As you might guess, this entire article is full of spoilers for Inception, so if you haven’t seen it, go see it before reading any of this. We’ll wait.
When the first trailers for Inception debuted, it had people asking what it was all about. Now that the film has hit theaters, it has people asking what it’s all about. As the antidote for the mindless action flick – yet staying tucked away in the world of the accessible – Christopher Nolan has created an intense work of art that promises to prompt theories well into the next decade.
What follows is three different explanations for the film. You can decide how correct any or all of them are.
The Jungian Archetypes
Rich Knight at CinemaBlend offers a great portrait at what the characters of the film may represent personally to Dom Cobb by using the age-old Jungian archetypes. Knight asserts that Cobb is asleep through the entire film and that these characters are the subconscious manifestations of a mind slipping away. Arthur as the hero of the story, Mal as the dark shadow, Ariadne as the female presence in the male mind. It’s a fascinating read, and it seems spot on from the casual psycho-analyst’s perspective.
The site also has a great set of rules for the film’s world alongside a glossary of terms.
Inception as a Metaphor for Filmmaking
In what might be the best exploration of the film, Devin Faraci at CHUD offers a graceful breakdown of the characters and situations as they relate to the world of filmmaking, and the catharsis of a great story. Even the audience has a role to play. He, too, asserts that Dom is dreaming throughout the entire film, and that he’s billed himself as the director in order to have some control over the entities around him. Leonardo DiCaprio likened his character to the main man in 8 1/2. Could Inception be Christopher Nolan’s autobiographical waking dream?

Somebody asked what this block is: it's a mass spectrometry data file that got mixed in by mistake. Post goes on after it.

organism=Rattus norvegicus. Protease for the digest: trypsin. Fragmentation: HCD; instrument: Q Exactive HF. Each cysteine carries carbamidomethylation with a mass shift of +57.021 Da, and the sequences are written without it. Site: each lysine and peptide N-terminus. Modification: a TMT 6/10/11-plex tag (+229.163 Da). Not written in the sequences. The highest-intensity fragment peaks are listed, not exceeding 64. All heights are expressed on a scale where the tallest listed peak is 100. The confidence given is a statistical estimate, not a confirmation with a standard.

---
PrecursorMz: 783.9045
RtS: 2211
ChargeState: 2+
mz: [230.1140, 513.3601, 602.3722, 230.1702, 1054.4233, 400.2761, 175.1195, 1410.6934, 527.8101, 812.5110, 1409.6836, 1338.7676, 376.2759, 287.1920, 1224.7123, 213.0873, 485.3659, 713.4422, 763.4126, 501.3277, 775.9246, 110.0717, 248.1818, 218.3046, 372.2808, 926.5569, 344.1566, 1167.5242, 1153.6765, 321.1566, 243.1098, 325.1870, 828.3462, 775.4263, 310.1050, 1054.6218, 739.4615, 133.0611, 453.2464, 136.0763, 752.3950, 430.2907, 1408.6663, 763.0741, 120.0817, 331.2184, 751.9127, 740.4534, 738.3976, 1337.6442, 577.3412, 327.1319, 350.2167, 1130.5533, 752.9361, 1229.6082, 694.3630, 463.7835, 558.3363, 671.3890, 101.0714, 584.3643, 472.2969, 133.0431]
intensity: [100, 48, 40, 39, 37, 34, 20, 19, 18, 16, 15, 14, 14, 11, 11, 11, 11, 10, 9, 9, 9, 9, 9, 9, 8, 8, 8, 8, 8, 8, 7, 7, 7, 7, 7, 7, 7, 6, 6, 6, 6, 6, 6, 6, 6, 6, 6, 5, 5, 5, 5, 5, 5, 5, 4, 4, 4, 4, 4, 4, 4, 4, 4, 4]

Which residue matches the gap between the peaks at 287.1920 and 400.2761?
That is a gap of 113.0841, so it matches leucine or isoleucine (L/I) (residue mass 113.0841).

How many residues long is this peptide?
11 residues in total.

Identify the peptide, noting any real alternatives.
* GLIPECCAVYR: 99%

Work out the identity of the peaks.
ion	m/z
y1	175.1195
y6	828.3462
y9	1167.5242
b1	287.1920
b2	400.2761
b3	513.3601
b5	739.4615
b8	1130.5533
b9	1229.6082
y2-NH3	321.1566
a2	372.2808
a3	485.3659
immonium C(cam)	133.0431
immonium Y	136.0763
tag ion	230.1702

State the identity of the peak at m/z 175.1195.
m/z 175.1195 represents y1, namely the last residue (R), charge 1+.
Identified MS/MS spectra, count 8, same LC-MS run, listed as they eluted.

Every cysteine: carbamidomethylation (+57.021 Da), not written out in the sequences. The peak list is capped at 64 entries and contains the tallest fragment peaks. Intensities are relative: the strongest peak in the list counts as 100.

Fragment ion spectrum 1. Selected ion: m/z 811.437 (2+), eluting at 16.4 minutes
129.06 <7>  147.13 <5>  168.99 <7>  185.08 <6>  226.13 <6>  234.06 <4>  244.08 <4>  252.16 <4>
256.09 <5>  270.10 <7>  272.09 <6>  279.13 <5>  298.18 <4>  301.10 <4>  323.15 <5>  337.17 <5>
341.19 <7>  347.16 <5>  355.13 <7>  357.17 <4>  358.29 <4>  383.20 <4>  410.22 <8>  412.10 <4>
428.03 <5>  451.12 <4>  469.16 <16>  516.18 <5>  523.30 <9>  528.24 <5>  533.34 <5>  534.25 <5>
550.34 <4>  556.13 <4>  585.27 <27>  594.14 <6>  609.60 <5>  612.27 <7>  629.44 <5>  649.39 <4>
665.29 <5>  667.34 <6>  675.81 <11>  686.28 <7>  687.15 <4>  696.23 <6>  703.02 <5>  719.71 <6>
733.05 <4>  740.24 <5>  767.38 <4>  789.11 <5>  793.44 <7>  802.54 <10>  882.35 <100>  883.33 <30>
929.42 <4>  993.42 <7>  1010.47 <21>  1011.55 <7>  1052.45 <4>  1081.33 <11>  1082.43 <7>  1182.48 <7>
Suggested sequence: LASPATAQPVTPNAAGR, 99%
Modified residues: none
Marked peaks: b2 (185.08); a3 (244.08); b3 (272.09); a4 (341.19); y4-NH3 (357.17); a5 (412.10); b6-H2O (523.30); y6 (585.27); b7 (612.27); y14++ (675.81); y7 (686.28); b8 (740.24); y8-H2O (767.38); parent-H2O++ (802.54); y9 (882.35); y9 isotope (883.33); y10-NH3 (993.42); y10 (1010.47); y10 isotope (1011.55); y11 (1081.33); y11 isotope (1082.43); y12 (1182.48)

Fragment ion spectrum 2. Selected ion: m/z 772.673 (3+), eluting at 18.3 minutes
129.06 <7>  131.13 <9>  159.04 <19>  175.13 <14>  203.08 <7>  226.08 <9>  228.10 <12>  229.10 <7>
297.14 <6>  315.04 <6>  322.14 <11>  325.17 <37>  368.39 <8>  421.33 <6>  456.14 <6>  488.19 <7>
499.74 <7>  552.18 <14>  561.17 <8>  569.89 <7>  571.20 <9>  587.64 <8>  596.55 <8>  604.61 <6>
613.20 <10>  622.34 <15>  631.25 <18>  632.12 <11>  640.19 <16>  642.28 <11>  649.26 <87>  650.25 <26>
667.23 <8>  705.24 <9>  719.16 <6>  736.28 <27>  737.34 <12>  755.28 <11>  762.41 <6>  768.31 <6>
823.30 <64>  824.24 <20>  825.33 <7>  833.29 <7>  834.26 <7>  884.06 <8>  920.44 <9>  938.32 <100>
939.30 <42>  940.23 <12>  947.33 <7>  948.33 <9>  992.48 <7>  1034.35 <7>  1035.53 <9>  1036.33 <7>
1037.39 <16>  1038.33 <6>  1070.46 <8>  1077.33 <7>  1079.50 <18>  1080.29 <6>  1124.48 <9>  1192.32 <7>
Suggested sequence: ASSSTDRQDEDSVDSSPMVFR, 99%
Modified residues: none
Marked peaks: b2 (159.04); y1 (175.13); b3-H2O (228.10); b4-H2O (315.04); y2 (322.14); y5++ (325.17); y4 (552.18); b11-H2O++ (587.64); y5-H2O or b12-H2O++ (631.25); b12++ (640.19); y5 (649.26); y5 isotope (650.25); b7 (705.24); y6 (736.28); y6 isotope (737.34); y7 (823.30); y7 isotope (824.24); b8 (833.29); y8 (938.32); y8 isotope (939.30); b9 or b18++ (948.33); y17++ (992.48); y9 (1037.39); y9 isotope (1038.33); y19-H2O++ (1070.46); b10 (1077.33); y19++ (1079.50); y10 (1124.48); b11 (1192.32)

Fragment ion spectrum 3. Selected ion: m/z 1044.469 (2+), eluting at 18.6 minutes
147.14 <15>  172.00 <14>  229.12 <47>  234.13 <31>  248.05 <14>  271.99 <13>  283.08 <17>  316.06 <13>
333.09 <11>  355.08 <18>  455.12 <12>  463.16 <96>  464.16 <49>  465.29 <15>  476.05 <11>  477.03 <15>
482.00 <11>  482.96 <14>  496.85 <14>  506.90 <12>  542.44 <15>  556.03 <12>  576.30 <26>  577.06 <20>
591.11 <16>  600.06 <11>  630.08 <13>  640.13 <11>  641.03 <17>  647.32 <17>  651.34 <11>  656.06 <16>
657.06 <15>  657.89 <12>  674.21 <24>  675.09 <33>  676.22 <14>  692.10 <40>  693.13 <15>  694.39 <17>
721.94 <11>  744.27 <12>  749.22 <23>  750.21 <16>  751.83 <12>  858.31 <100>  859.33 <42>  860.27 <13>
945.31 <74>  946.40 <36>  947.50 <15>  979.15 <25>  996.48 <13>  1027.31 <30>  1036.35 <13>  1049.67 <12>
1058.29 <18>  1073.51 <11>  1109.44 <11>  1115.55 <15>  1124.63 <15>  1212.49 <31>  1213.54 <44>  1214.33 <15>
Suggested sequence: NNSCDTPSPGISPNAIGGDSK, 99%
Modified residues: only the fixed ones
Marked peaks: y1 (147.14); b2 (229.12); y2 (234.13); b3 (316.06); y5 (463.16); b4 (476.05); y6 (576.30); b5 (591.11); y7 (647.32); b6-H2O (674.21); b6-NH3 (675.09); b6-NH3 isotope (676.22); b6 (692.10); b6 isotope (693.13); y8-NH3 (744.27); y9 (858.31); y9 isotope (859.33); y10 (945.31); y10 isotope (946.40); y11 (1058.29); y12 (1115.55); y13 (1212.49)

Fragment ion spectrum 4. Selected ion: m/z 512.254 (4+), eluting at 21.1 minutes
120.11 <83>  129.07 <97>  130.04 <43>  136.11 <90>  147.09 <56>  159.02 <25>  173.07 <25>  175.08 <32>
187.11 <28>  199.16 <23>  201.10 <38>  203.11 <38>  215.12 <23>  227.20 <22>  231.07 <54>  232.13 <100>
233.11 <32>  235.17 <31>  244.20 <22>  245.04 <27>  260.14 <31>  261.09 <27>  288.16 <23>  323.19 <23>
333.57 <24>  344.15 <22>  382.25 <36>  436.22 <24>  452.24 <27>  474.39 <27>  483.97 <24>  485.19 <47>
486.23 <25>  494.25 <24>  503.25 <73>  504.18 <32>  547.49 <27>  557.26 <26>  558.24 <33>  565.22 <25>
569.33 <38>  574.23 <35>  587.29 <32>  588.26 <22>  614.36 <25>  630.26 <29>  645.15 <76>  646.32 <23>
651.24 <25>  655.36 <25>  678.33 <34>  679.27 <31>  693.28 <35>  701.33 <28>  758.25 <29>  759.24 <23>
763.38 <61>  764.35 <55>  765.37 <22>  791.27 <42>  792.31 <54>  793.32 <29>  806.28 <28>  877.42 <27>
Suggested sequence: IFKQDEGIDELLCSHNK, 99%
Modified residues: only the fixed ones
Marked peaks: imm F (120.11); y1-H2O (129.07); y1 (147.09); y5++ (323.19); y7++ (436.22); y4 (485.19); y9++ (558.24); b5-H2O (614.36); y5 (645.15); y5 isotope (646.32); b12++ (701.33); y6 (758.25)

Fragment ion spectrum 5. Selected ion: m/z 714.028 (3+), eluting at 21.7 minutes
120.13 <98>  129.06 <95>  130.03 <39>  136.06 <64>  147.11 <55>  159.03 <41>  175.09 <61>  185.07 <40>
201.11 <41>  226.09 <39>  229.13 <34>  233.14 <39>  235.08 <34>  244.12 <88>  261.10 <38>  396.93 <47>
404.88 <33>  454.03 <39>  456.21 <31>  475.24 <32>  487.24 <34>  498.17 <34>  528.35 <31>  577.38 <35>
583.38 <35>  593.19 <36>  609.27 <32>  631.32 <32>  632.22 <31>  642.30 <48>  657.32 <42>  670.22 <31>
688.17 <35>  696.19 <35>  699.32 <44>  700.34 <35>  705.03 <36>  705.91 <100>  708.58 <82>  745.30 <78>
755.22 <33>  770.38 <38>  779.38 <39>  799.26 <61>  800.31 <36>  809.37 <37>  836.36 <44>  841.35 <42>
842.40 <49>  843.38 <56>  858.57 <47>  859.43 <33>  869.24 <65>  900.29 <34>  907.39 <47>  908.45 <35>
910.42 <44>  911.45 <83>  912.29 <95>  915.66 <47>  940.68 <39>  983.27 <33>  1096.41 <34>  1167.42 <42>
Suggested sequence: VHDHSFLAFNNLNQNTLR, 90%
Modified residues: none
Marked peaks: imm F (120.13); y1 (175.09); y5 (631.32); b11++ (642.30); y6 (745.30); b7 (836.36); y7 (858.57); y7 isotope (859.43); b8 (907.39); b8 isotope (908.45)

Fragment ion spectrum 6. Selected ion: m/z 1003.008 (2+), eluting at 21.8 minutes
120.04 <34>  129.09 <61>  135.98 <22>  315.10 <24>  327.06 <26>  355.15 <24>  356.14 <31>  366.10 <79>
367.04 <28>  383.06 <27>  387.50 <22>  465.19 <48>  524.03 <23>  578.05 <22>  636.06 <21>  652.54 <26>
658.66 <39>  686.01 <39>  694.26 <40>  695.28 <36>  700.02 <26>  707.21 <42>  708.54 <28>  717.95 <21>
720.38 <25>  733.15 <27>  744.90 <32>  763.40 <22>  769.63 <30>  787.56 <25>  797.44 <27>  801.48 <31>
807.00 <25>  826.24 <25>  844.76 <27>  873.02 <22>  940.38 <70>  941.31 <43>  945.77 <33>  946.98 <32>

A Half-Remembered Dream
As for my personal take on the film, I choose to believe that Dom and the rest of his team are all real people inhabiting a real world where dream-infiltration is possible, and that Dom has truly joined the waking world at the end of the film.
While I loved reading the other explanations and while I think there’s a certain beauty to Devin’s piece, they ignore the true genius of the film – it’s ability to project different truths at the same time. There will never be a singular accepted reading of the movie because it offers something different for everyone. There will be strong arguments heading in several directions, there will be hangups for each interpretation to explain away, but the we’ll never know if the top kept spinning.
The film opens with Dom being dragged in front of Saito with only his gun and his totem on him. This places massive importance on Dom’s top from the onset as it acts as a touchstone for Saito and for the audience – a mysterious object that will have to be explained. That explanation, that importance lies in the top’s ability to show whether Dom is awake or inside a dream. It’s a compass that points the way home. If you choose to, you can discredit that importance by viewing the top as a dream construct itself. Another confusing artifact that has power only because Dom believes that it does.
There’s an argument claiming that since it was once his wife’s, the totem Dom holds may not be a physical object at all, but one that shows he’s still tied to limbo.. However, it’s also a fair reading to accept that he kept the physical marker she used as a keepsake after her death.
Some have called into question the strange way in which Mal commits suicide, but it’s hardly proof that Dom is dreaming the entire time. Yes, instead of a tear-filled scene in a hotel room, there’s a tear-filled scene on the ledge of a hotel room where Mal has seemingly rented a second room from which to jump. While it’s odd, it’s also explained in the film.
Mal tells Dom her plan to incriminate him in her death if he won’t jump with her. She rents a second hotel room across the way in order to be a safe distance from the man who might physically stop her from jumping and leaves him with the ultimatum of joining her or facing criminal charges of the most severe kind. She’s staged an elaborate set for him to be caught in (or for investigators to find later), and she’s made sure that he can’t stop her from going through with what she feels she has to do.